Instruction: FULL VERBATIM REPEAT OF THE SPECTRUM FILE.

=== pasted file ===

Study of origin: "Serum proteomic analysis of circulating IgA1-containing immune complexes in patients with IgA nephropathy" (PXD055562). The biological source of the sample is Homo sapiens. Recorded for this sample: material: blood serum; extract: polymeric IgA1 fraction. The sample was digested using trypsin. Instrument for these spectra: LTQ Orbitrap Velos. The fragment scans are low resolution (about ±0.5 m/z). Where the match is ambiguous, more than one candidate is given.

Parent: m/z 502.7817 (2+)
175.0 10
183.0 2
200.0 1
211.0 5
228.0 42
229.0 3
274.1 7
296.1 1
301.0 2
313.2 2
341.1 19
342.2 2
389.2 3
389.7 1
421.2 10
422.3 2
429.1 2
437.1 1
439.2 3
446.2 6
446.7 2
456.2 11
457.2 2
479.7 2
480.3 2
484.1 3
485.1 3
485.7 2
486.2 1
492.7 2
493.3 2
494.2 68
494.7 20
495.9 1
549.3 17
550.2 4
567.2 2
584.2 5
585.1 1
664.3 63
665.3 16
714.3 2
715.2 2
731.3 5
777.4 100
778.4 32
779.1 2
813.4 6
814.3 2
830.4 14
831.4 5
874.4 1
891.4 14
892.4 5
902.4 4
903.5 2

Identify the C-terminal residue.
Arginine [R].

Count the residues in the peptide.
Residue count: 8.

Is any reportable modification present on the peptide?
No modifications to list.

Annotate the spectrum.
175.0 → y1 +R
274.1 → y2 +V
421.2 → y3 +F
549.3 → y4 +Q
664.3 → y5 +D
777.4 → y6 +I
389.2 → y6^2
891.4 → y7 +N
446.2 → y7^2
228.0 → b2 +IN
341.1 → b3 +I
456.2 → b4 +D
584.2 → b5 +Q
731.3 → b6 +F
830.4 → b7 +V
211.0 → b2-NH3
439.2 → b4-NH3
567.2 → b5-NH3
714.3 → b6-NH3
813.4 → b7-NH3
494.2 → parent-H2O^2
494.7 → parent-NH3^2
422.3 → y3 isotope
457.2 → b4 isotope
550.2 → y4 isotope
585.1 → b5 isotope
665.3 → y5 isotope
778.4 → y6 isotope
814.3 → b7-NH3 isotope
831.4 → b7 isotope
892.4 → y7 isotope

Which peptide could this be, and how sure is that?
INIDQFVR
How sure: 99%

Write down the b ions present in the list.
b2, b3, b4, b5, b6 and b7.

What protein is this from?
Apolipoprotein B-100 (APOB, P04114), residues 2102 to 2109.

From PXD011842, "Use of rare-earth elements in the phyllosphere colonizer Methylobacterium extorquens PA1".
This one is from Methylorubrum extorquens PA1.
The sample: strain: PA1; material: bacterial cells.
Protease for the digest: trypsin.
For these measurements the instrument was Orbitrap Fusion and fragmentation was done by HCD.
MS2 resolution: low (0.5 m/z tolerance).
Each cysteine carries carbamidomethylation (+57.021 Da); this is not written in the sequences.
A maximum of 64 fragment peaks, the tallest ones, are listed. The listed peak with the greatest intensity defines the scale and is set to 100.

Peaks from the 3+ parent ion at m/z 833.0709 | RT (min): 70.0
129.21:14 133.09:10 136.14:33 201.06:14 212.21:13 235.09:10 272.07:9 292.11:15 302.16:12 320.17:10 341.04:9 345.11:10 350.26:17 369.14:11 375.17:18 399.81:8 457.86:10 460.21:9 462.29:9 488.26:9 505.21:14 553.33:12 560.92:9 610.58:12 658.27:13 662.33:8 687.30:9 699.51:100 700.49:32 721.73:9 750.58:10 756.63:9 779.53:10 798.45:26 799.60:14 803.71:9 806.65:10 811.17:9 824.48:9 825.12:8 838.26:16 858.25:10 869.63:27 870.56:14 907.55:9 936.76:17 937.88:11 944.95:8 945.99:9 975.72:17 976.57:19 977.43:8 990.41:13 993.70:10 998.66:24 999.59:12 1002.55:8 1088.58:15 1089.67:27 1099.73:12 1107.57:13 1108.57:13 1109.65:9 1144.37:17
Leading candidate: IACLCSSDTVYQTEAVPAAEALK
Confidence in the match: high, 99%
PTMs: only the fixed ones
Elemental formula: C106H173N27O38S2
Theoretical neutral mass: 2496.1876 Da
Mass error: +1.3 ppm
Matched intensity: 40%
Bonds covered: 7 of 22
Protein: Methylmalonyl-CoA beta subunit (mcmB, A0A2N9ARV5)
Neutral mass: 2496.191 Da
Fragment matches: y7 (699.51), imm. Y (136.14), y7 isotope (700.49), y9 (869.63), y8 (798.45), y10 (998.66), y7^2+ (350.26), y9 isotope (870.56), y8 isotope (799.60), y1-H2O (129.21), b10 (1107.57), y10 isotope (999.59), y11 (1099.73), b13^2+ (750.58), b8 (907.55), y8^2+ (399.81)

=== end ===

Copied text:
Study of origin: "Serum proteomic analysis of circulating IgA1-containing immune complexes in patients with IgA nephropathy" (PXD055562). The biological source of the sample is Homo sapiens. Recorded for this sample: material: blood serum; extract: polymeric IgA1 fraction. The sample was digested using trypsin. Instrument for these spectra: LTQ Orbitrap Velos. The fragment scans are low resolution (about ±0.5 m/z). Where the match is ambiguous, more than one candidate is given.

Parent: m/z 502.7817 (2+)
175.0 10
183.0 2
200.0 1
211.0 5
228.0 42
229.0 3
274.1 7
296.1 1
301.0 2
313.2 2
341.1 19
342.2 2
389.2 3
389.7 1
421.2 10
422.3 2
429.1 2
437.1 1
439.2 3
446.2 6
446.7 2
456.2 11
457.2 2
479.7 2
480.3 2
484.1 3
485.1 3
485.7 2
486.2 1
492.7 2
493.3 2
494.2 68
494.7 20
495.9 1
549.3 17
550.2 4
567.2 2
584.2 5
585.1 1
664.3 63
665.3 16
714.3 2
715.2 2
731.3 5
777.4 100
778.4 32
779.1 2
813.4 6
814.3 2
830.4 14
831.4 5
874.4 1
891.4 14
892.4 5
902.4 4
903.5 2

Identify the C-terminal residue.
Arginine [R].

Count the residues in the peptide.
Residue count: 8.

Is any reportable modification present on the peptide?
No modifications to list.

Annotate the spectrum.
175.0 → y1 +R
274.1 → y2 +V
421.2 → y3 +F
549.3 → y4 +Q
664.3 → y5 +D
777.4 → y6 +I
389.2 → y6^2
891.4 → y7 +N
446.2 → y7^2
228.0 → b2 +IN
341.1 → b3 +I
456.2 → b4 +D
584.2 → b5 +Q
731.3 → b6 +F
830.4 → b7 +V
211.0 → b2-NH3
439.2 → b4-NH3
567.2 → b5-NH3
714.3 → b6-NH3
813.4 → b7-NH3
494.2 → parent-H2O^2
494.7 → parent-NH3^2
422.3 → y3 isotope
457.2 → b4 isotope
550.2 → y4 isotope
585.1 → b5 isotope
665.3 → y5 isotope
778.4 → y6 isotope
814.3 → b7-NH3 isotope
831.4 → b7 isotope
892.4 → y7 isotope

Which peptide could this be, and how sure is that?
INIDQFVR
How sure: 99%

Write down the b ions present in the list.
b2, b3, b4, b5, b6 and b7.

What protein is this from?
Apolipoprotein B-100 (APOB, P04114), residues 2102 to 2109.

From PXD011842, "Use of rare-earth elements in the phyllosphere colonizer Methylobacterium extorquens PA1".
This one is from Methylorubrum extorquens PA1.
The sample: strain: PA1; material: bacterial cells.
Protease for the digest: trypsin.
For these measurements the instrument was Orbitrap Fusion and fragmentation was done by HCD.
MS2 resolution: low (0.5 m/z tolerance).
Each cysteine carries carbamidomethylation (+57.021 Da); this is not written in the sequences.
A maximum of 64 fragment peaks, the tallest ones, are listed. The listed peak with the greatest intensity defines the scale and is set to 100.

Peaks from the 3+ parent ion at m/z 833.0709 | RT (min): 70.0
129.21:14 133.09:10 136.14:33 201.06:14 212.21:13 235.09:10 272.07:9 292.11:15 302.16:12 320.17:10 341.04:9 345.11:10 350.26:17 369.14:11 375.17:18 399.81:8 457.86:10 460.21:9 462.29:9 488.26:9 505.21:14 553.33:12 560.92:9 610.58:12 658.27:13 662.33:8 687.30:9 699.51:100 700.49:32 721.73:9 750.58:10 756.63:9 779.53:10 798.45:26 799.60:14 803.71:9 806.65:10 811.17:9 824.48:9 825.12:8 838.26:16 858.25:10 869.63:27 870.56:14 907.55:9 936.76:17 937.88:11 944.95:8 945.99:9 975.72:17 976.57:19 977.43:8 990.41:13 993.70:10 998.66:24 999.59:12 1002.55:8 1088.58:15 1089.67:27 1099.73:12 1107.57:13 1108.57:13 1109.65:9 1144.37:17
Leading candidate: IACLCSSDTVYQTEAVPAAEALK
Confidence in the match: high, 99%
PTMs: only the fixed ones
Elemental formula: C106H173N27O38S2
Theoretical neutral mass: 2496.1876 Da
Mass error: +1.3 ppm
Matched intensity: 40%
Bonds covered: 7 of 22
Protein: Methylmalonyl-CoA beta subunit (mcmB, A0A2N9ARV5)
Neutral mass: 2496.191 Da
Fragment matches: y7 (699.51), imm. Y (136.14), y7 isotope (700.49), y9 (869.63), y8 (798.45), y10 (998.66), y7^2+ (350.26), y9 isotope (870.56), y8 isotope (799.60), y1-H2O (129.21), b10 (1107.57), y10 isotope (999.59), y11 (1099.73), b13^2+ (750.58), b8 (907.55), y8^2+ (399.81)